Possible move to Japan
Replies: 8 - Last Post: Jun 24, 2012 2:56 PM Last Post By: Glenski
Jun 22, 2012 8:51 PM
Possible move to JapanI am an American and I just quit my financial consulting job in Houston and bought a one-way ticket to London, UK and a 3 month Eurail Pass. I am considering buying another one-way ticket to Tokyo after my Europe trip and working and living in Japan. Ideally, I would be able to put my finance degree to use and get a well-paying professional job (though I suspect not speakign Japanese will make this difficult), but I would be open to teaching English/ hostel work for a while to adjust to the culture and lifestyle and just to see if I do actually want to live in Japan. How feasible is this idea? Would I need to show proof of departure from Japan upon arrival from Europe? Can I just purchase a refundable one-way ticket to China (or wherever the cheapest intl. flight is) to show immigration officials and then just get the refund once in Japan? I have saved enough money that I would be able to get by for a long time, though obviously I don't want to spend all of my life savings bumming around Japan with no job and then being stranded in a foreign country. What is the best way for me to achieve this goal of working in Japan?
Jun 23, 2012 12:13 AM
1Head-hunting (professional recruiting) is something many foreign professionals do in Tokyo with little or no Japanese ability. Given your background and the current market for English teachers, you might very well find it easier to land a well-paying professional job than an English teaching job. (BTW, some English teachers are well-paid professionals too!)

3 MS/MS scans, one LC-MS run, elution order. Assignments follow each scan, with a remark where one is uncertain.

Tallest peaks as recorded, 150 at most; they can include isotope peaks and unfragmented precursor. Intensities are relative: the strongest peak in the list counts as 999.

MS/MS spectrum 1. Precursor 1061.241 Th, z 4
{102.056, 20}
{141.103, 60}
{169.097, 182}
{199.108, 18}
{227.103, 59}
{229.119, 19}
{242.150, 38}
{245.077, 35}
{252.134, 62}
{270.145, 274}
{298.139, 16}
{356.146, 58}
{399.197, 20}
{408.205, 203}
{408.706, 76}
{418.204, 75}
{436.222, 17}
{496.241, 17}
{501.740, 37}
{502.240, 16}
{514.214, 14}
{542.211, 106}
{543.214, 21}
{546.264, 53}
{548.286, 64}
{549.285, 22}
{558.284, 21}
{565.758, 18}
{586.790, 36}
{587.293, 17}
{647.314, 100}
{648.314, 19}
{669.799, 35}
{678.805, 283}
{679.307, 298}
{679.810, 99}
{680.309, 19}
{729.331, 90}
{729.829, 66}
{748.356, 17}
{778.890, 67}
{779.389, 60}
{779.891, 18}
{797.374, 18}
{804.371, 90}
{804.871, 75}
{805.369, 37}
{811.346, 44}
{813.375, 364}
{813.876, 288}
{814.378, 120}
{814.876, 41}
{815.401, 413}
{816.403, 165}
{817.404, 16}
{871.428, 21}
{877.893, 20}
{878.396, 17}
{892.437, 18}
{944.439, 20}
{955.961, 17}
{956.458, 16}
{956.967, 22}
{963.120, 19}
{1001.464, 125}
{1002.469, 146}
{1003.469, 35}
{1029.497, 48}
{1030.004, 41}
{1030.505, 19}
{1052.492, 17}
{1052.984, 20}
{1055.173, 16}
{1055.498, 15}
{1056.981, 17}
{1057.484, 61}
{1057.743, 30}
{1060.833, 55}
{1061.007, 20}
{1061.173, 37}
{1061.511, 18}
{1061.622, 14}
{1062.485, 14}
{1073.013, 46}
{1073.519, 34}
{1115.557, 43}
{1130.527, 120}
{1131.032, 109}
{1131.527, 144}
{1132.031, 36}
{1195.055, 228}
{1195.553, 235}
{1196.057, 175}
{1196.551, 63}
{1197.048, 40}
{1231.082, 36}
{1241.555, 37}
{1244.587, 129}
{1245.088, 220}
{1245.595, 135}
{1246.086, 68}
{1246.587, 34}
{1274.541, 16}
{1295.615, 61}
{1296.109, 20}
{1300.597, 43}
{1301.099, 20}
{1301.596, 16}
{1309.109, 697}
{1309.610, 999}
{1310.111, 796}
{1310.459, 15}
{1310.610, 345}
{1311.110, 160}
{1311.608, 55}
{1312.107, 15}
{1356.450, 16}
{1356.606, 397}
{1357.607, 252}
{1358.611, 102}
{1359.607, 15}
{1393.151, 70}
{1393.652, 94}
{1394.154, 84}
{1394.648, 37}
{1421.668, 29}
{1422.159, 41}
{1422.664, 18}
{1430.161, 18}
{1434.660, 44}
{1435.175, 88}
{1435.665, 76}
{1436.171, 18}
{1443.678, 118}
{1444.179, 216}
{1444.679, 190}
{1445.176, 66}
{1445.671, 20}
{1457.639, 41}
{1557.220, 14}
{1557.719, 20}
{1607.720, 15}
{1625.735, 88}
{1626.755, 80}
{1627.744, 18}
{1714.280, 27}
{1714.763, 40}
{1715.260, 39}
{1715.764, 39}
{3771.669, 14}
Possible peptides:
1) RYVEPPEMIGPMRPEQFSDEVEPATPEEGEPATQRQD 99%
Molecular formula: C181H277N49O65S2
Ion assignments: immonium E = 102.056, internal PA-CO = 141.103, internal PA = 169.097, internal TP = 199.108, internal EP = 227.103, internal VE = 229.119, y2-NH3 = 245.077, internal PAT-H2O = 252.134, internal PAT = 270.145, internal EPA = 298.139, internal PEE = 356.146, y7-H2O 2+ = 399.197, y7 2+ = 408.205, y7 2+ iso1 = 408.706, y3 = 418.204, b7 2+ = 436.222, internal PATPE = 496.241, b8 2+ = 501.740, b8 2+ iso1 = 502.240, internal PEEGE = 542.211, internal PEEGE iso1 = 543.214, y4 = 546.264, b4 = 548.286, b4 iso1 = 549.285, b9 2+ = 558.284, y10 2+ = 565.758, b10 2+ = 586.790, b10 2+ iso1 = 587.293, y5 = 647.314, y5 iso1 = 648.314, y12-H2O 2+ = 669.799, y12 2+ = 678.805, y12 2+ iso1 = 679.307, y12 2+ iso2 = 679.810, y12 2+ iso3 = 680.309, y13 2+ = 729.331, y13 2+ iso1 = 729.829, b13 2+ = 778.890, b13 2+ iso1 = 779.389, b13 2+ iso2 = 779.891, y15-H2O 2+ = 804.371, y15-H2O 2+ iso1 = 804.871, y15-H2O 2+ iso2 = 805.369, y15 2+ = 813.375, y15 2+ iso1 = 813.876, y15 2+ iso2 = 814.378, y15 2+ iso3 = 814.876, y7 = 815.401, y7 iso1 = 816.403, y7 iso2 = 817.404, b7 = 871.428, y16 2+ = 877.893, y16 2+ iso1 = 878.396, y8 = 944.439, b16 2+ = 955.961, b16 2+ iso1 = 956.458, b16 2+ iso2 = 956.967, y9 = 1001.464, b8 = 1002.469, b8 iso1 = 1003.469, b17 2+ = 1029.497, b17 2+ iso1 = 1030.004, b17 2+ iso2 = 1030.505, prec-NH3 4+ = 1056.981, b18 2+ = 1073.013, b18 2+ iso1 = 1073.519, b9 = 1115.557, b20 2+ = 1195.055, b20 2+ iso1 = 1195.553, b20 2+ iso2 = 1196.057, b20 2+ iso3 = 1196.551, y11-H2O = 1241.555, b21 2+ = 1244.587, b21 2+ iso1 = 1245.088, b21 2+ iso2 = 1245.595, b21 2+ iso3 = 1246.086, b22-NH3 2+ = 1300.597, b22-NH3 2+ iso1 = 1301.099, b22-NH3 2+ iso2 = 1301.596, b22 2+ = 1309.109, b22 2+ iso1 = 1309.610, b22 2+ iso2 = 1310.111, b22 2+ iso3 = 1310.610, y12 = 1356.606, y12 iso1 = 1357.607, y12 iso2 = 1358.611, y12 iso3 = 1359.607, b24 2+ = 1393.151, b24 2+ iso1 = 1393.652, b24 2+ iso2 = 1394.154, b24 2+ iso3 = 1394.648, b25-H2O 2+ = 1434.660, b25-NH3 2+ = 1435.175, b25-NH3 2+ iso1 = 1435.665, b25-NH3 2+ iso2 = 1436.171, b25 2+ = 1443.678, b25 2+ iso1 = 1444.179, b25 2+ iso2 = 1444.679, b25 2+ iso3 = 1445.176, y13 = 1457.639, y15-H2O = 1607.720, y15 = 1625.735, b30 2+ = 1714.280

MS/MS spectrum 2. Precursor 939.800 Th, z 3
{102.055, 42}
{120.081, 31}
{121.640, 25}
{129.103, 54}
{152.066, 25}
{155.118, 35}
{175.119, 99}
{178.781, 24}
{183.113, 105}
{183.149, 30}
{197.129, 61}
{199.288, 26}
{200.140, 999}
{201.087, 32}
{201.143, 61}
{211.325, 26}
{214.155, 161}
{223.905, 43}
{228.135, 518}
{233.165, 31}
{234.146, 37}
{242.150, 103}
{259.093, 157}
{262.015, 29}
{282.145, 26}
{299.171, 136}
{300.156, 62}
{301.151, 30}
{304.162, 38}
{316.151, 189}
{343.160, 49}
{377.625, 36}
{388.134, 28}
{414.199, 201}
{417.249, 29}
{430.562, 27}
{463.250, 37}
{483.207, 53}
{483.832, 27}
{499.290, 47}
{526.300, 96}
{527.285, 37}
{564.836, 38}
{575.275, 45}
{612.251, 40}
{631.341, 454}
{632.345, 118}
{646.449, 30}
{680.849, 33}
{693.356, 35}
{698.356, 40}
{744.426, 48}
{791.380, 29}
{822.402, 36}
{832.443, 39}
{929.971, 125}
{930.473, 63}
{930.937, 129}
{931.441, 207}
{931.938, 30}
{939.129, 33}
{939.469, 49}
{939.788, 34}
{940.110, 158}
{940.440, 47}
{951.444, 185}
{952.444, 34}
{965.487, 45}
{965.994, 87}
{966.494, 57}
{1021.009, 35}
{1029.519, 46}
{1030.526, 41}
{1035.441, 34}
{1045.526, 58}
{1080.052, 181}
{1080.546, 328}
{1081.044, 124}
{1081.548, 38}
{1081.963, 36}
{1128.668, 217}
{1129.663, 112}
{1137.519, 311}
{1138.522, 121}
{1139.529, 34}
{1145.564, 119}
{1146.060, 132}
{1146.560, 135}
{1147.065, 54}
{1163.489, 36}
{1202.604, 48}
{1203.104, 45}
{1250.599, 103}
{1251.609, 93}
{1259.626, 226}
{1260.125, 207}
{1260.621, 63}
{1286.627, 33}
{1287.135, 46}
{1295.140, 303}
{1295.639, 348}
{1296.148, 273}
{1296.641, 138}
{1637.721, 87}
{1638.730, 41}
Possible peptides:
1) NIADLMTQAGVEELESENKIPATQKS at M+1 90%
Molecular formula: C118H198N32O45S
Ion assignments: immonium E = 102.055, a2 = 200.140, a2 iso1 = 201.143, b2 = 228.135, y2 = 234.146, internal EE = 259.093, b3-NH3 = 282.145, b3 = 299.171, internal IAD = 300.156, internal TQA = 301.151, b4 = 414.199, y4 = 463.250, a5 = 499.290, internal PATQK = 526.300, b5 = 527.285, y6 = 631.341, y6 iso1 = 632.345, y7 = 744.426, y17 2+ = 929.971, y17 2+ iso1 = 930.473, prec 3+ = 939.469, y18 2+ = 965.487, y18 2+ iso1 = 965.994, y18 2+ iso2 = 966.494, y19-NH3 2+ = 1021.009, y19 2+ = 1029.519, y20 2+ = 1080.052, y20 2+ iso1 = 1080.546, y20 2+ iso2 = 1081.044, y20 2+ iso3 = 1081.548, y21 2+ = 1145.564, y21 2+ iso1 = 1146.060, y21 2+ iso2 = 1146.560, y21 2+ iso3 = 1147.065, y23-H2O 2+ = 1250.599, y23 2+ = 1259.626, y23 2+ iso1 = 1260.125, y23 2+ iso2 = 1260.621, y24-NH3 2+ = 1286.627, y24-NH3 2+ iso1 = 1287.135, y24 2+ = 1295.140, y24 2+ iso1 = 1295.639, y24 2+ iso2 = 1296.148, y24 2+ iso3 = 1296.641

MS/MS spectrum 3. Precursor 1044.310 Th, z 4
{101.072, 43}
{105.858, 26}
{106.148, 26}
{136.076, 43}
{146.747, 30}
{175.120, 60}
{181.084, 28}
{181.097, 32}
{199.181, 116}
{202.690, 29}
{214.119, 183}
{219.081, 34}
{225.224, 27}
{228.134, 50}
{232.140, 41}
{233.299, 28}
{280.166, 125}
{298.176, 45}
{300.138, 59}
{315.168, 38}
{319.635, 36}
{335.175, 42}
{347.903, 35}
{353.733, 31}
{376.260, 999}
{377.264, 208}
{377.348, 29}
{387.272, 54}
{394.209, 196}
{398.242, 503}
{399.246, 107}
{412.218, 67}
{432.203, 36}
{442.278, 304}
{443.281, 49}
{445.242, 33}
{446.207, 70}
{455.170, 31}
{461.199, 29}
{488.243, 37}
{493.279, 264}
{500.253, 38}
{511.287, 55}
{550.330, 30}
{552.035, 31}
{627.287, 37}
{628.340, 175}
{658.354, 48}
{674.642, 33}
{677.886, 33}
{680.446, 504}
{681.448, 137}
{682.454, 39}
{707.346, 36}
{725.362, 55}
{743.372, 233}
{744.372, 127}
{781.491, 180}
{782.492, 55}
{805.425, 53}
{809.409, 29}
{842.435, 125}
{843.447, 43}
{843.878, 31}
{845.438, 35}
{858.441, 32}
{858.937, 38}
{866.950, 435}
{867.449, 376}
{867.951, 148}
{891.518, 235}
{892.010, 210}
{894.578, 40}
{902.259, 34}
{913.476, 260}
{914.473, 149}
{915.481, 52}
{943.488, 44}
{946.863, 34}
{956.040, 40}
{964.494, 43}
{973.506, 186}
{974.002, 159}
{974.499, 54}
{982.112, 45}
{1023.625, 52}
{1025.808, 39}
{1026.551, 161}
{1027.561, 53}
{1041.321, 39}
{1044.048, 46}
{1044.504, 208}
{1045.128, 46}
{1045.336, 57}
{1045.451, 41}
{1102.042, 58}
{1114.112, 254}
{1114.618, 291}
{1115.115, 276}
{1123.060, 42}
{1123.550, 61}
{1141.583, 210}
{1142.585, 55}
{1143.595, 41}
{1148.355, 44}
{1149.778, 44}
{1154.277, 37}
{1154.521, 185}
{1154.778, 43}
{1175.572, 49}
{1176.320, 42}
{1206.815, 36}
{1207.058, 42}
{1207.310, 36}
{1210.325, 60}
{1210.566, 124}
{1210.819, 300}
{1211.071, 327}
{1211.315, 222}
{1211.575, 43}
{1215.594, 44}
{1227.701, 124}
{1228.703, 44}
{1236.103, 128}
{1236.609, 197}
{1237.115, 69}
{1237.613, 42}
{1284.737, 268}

Your first concern regarding working in Japan will be a work visa. Glenski is the expert in that area, hopefully he will chime in shortly.
What is the best way for me to achieve this goal of working in Japan?
With your financial background, you might want to try landing a job with a US bank that has presence in Tokyo, tell them you're keen to work overseas. You might get lucky and find your well-paying professional job (and visa) before leaving the US.
Jun 23, 2012 2:32 AM
2USAJOBS.gov has many jobs in Japan that require US citizenship. Finance is a common requirement.
Jun 23, 2012 2:44 AM
3Lack of Japanese language skills usually has a negative effect on landing a work visa. Look at daijob.com to see what non-teaching employers are asking, usually JLPT 2 (or its current equivalent). Exception would be, as mentioned, finding a foreign branch of some company here and hope that they don't require much Japanese. You'll need SOME, of course.
You will not be able to board a plane with just a 1-way ticket to Tokyo, though. Airline will probably not let you board unless you have a work visa in hand, which means you get hired FIRST. To answer your question, yes, you would have to show exiting from Japan, whether by air or sea.
It also makes no difference how much money you have saved up. You get only 90 days here as a tourist.
You could also get hired by a company in the US that has a branch here and is willing to transfer you, but you'd have to work for them for 1 year to be eligible for the intracompany transfer visa.
Read up on people with non-teaching aspirations at daijob.com (Terrie Lloyd's columns).
Jun 23, 2012 9:42 AM